‘Nabuma Rubberband’ available to download via iTunes: http://po.st/NabumaRubberband
Photographer: Aaricia Varanda & Amelie Blondel
Stylist: Tara Ziegfeld
Hairstylist: Jonathan Dadoun
Make up Artist: Vichika Yorn
Model: Maya Coline @Marilyn Paris
Stylist Assistant: Angélique Lancelle
Photographer Assistant: Louanne Core
Photographer: Raen Badua – www.raenbadua.com
Stylist: Brendon Alexander
Makeup Artist: Eric Vosburg
Hairstylist: Simone Grant
Model: Ulla Reiss | SILENT Models
The BJM‘s new EP, ‘+-‘ (that’s right: plus minus), is out today – and it’s a cracker. While we’re pretty sure that Anton (Newcombe, the front man and sole consistent member of what has eventually become more of a musical collective and general concept) was just trying to fuck with music writers everywhere when he decided on the internet-unfriendly name for the record, his latest offering shows few other signs of messing about.
+- is a return to the classic, timelessly awesome style that saw the BJM establish themselves as the figurehead for ‘real’, guitar driven, psychedelic rock music way back in 1990. Anton and co have largely eschewed the changing trends and passing fashions of the hits list ever since and the release of their latest full album, Revelations, earlier this year stands as a testimony to their enduring popularity with an admittedly niche but definitely devoted audience.
The +- EP has since been released off the back of a highly successful European tour, which cemented Anton’s undisputed position as the ‘Granddaddy of Psych’, and exhibits both the trademark tones and wide-reaching diversity of the BJM at their best. A key influence for the likes of the Black Rebel Motorcycle Club, the Horrors, Tame Impala, the Black Angels and many more, a simple call to action for on-the-fence readers is that all-too-clichéd come-on: “You’ve tried the rest, why not sample the best?”*
*Ed: OK, so we may have overplayed our hand a bit there because there’s no real ‘best’ out of those bands. But the BJM, and this EP in particular, are pretty damn good.
“I’ve always known what I’ve liked and I’ve always gone in the opposite direction of everyone else. I get bored easily of seeing the same thing over and over.” – Corrine Day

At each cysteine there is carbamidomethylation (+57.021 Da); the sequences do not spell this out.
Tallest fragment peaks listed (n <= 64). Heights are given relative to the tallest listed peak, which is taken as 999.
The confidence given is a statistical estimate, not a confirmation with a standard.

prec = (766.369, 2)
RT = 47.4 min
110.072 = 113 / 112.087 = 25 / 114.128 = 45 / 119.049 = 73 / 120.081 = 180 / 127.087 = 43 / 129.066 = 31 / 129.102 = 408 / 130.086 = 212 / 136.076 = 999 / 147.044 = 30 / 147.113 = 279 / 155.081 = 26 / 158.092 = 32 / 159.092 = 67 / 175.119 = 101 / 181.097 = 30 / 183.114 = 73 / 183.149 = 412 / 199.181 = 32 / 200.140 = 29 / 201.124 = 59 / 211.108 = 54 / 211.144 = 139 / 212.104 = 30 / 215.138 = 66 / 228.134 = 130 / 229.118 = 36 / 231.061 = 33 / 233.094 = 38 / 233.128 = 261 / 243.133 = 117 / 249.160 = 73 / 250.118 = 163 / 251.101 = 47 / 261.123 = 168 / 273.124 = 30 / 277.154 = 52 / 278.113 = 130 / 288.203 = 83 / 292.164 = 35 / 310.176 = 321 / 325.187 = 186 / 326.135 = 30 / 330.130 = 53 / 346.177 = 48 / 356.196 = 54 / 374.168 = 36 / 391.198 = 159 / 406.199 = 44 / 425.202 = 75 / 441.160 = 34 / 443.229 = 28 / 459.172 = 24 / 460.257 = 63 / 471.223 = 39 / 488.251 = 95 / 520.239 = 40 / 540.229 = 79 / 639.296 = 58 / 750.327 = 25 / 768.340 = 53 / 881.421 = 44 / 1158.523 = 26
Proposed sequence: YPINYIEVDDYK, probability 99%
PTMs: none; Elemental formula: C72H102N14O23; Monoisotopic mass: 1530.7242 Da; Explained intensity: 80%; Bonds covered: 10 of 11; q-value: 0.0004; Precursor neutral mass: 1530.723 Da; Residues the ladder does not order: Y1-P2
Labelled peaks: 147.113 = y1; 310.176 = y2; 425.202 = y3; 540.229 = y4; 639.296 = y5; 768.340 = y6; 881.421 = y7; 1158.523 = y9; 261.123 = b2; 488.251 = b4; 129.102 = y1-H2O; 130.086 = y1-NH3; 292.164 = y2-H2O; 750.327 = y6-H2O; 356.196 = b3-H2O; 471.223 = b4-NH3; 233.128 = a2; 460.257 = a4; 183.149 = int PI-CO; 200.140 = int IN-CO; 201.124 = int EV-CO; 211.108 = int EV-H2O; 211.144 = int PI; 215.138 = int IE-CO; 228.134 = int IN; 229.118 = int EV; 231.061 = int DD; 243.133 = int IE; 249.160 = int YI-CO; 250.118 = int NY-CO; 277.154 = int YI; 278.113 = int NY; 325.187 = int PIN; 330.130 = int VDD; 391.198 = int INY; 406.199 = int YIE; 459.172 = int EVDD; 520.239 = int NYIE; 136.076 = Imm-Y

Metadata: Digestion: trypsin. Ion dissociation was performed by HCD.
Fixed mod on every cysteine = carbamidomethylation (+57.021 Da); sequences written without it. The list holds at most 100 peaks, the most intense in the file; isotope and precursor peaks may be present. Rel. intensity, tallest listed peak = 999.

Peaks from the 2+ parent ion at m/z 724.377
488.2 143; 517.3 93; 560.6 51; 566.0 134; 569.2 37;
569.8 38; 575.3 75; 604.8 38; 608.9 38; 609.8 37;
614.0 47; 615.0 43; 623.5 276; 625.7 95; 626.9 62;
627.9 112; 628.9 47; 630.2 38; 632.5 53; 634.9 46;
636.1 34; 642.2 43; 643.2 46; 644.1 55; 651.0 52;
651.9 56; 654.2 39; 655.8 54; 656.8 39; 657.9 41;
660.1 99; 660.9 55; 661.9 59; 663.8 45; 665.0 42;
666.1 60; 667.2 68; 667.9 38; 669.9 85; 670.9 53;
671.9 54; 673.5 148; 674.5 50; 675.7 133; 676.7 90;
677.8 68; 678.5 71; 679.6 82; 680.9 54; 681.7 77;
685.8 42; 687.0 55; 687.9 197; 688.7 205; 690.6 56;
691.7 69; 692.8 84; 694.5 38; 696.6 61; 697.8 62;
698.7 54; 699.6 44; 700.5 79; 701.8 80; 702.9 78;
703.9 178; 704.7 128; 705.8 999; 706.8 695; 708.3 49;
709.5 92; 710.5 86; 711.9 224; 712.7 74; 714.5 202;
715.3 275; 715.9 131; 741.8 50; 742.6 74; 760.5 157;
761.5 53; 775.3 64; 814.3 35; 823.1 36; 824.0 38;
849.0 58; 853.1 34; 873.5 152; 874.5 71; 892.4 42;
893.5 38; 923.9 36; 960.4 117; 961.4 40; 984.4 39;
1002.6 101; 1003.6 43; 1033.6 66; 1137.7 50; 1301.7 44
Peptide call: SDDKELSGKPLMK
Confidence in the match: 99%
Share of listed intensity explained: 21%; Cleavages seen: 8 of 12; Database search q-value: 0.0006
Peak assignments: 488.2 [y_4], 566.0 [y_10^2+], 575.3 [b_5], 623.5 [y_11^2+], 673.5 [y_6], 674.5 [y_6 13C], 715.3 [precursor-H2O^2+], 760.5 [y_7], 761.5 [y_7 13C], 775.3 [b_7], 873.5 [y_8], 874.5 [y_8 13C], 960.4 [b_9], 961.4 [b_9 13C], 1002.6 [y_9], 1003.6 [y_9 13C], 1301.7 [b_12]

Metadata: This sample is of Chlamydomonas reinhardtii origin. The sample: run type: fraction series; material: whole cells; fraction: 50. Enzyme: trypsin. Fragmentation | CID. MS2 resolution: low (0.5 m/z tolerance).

Few women have changed the face of fashion like the late, great Corrine Day. Beginning her 20 year career as a self-taught photographer in the eighties, Day grew to become one of fashion’s most celebrated, prominent and well-loved characters – not only for her groundbreaking work with publications such as Vogue, i-D and The Face, but for her gritty, personal documentary photographs which captured a frank and disarming snapshot of nineties post-rave London from the clubs and council estates where they transpired. Four years on from her untimely death in 2010, the anti-glamour photographer’s unquestionable nous for capturing glimpses of happiness, sadness and incredible beauty in everyday, kitchen sink situations remain as seminal now as the day they were taken.
A one-time international model, Day begun to toy with cameras in the mid-eighties whilst bored on set in the company of Mark Szaszy – the former male model who would later become her husband and treasured life partner. With no formal training, she began shooting her surroundings with a natural instinct that would follow her throughout her career. In 1989, Day had an interview with Phil Bicker, art director of The Face. Through Bicker, Day met stylists Anna Cockburn and Melanie Ward, with whom she was to create some of her most iconic images. Photographing an unknown 14-year-old Kate Moss, plucked from the fringes of Croydon, the unlikely cockney duo shot the notorious ‘Third Summer Of Love’ editorial (had the second really ended?) for The Face whilst having a lark together in Cambersands. The eight-page shoot saw a rambunctious Moss frolicking on the beach clad in Romeo Gigli, Joseph Tricot, battered Birkenstocks and the most magnificent (albeit impractical) feather head-dress from the now defunct Covent Garden boutique World.
“I was just having a laugh,” Moss is quoted saying of the shoot. “Corinne just wanted to bring out everything I hated when I was 15. My bow legs, the mole on my breast, the way I laughed.”
She would then take Moss with her to Vogue, subsequently forming a formidable friendship that would last until Corrine’s untimely death (Corrine is credited with being the first photographer to shoot Moss for a Vogue cover.) In 1993, Day was commissioned by newly appointed editor, Alexandra Shulman, to inject some much needed reality into proceedings. In the UK, Bjork’s debut portrayed the Icelandic songstress messy haired and clad in an oversized grunge knit, Blur had just released their seminal album Modern Life Is Rubbish and acid house raves were evolving into darker jungle and happy hardcore all-nighters. Cool Britannia was just around the corner, magazines like i-D, Penthouse and RayGun were reporting from the counter-culture underbelly whilst Vogue still touted the impossible and antiquated beauty of supermodels Cindy, Naomi, and Michelle.